After many discussions, Kevin decided to call the Judge’s office and ask if they would grant a release for Kevin from jury duty on Monday. Request denied! More chest pains ensued, only this time it was my chest, not Kevin’s. My dad felt horribly responsible, this isn’t his fault though. Dad wanted to cancel his surgery that he has been waiting for 3 weeks to have. We vetoed that idea very quickly. I want my dad to put his health first, not me or the farm! We’ve had three weeks of anxiety waiting for this surgery; I don’t think I can endure another three weeks. I turned to an attorney for advice because I had no idea what we would do on Monday. Dad needed the surgery, Kevin needed to haul pigs, we have cows calving, a trailer to be washed after the pigs are hauled, cows that need to be moved after calving and beans that need hauled to market. The attorney immediately understood how heavy of a load we already had on our shoulders. I told him I would be happy to sit in for Kevin on jury duty; I just couldn’t do all of Kevin’s jobs on the farm, plus mine and my dad’s. (I can do many things but backing up a trailer is not a skill I possess and the thought of having to do this alone sent me into a panic attack because trailers and trucks are not cheap!)

After many prayers were said, this afternoon we received word that the Judge would release Kevin this one time due to our special circumstance. He didn’t understand why we didn’t hire someone else to help us but the attorney explained to him the situation. The take away of this is to never assume people understand what your responsibility as a livestock farmer entails because you live in a rural community. This Judge was kind enough to ask more questions and learn the depth of our responsibilities on the farm and I will be forever grateful to him, and the attorney who helped us share our story.

About Chris Chinn

My husband, Kevin, and I are 5th generation farmers. We live on our family hog farm in Missouri with our two children. Our dream is that our children will have the opportunity be the 6th generation of farmers in our family.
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10 Responses to Anxiety on the Farm & Jury Duty

  1. Jesse Sumner says:


    I could feel your stress just reading your post! Best of luck with your dad! Let me know if I can help you.


  2. Sorry to hear how Jury duty can really affect the farm in so many ways. But yay you found a way out.

  3. Glenn M Hillhouse Jr says:

    Chris, so sorry to hear of your father’s diagnosis. My thoughts & prayers are with you, your father & your family that his cancer thru surgery can be completely removed.

    Glenn M. Hillhouse, Jr. Charleston, MO

    Date: Tue, 23 Aug 2016 21:50:11 +0000 To:

  4. Bob says:

    I just learned of your blog after reading of your appointment as Ag Director. Congratulations, and best wishes for a successful administration. I admire your willingness to put time and sweat into this blog. I hope things have worked out well for your dad and all of you. I recognize that judges have to take a tough line lest all potential jurors come up with excuses. I do wonder, though, if this is in part another indication of the gulf between farmers and most of the rest of our population. In a small community, one would expect people to know that farming is mostly a do it yourself thing, and hiring workers is often not possible for any numbers of reasons, and there are some tasks that simply cannot be left undone. Oh well, I’m glad you all found a resolution. I’ll be looking forward to meeting you at the Governor’s Conference on Agriculture one of these years. Best wishes!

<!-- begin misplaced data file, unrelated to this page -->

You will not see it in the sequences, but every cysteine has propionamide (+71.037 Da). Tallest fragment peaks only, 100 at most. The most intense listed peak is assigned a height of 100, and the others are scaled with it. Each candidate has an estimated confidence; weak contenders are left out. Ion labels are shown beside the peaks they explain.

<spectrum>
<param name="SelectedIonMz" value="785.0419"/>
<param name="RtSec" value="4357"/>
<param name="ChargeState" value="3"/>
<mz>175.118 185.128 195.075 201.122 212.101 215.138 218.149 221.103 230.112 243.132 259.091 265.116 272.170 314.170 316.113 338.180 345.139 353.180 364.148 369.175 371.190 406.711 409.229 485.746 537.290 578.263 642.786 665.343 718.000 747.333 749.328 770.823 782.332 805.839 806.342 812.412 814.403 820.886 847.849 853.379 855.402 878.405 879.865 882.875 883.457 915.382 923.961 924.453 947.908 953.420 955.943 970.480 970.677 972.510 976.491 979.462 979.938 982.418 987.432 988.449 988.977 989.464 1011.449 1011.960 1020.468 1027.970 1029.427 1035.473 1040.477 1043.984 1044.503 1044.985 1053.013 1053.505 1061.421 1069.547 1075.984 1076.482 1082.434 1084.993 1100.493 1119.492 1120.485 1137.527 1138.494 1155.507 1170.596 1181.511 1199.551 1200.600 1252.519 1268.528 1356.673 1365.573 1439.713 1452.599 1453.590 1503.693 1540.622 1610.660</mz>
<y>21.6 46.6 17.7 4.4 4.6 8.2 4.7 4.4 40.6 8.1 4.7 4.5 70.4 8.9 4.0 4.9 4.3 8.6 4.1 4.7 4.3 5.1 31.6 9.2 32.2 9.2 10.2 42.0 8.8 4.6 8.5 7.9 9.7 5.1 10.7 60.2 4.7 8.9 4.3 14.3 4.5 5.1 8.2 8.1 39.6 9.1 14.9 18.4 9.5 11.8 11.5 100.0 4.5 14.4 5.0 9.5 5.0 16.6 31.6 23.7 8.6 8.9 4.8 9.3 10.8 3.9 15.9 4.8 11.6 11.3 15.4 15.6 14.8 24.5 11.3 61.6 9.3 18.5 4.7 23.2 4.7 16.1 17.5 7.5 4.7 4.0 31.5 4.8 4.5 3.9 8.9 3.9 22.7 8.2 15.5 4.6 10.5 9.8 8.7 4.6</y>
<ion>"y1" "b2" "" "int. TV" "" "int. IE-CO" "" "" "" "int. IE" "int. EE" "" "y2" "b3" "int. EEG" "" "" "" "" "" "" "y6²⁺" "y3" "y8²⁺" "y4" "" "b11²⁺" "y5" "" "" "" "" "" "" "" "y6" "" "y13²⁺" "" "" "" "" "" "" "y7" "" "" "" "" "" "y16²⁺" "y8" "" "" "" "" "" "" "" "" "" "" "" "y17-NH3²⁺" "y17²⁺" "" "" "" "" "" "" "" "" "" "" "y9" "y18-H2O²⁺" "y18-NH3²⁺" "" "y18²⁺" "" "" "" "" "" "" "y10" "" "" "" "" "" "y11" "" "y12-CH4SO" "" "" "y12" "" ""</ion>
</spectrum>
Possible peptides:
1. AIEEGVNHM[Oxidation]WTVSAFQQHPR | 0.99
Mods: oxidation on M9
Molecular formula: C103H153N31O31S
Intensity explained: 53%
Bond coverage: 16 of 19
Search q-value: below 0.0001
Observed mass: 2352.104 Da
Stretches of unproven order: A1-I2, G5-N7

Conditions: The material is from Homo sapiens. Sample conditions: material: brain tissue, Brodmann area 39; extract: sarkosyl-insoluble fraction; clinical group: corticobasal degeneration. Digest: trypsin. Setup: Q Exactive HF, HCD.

• Chris Chinn says:

      Thanks Bob, my dad is doing a lot better now. It’s been a slow road to recovery but we are thankful each day to have him with us.

      I think part of the problem is there are not many hog farmers anymore so people don’t realize all of the certifications and regulations we have to follow to work with livestock. Plus, the judge lived in a neighboring county so he probably wasn’t aware of our family. I look forward to meeting you.


  5. Irene Wiener says:

    I shared your “great snow/ice storm” posts from 2011 on my Facebook, one of which popped up in today’s memories. Wow, I didn’t realize I’d had your blog bookmarked for so long!
    I hope that 2018 brings you many good things, that your dad is doing okay–though I’m almost afraid to ask at this late date–and that you have had an excellent year in Ag Administration.

    Blessings to you from a “ranch kid at heart.” I live in town now, but it’s an ag town and I love my farmer and rancher friends and family.

    • Chris Chinn says:

      Thanks for checking in Irene! Dad has made a complete recovery and is cancer free today! It’s been a very busy year for the Department of Agriculture but I’ve really enjoyed being able to interact with so many farmers and ranchers. Thanks for all of the support you give to the ag community, we really appreciate it!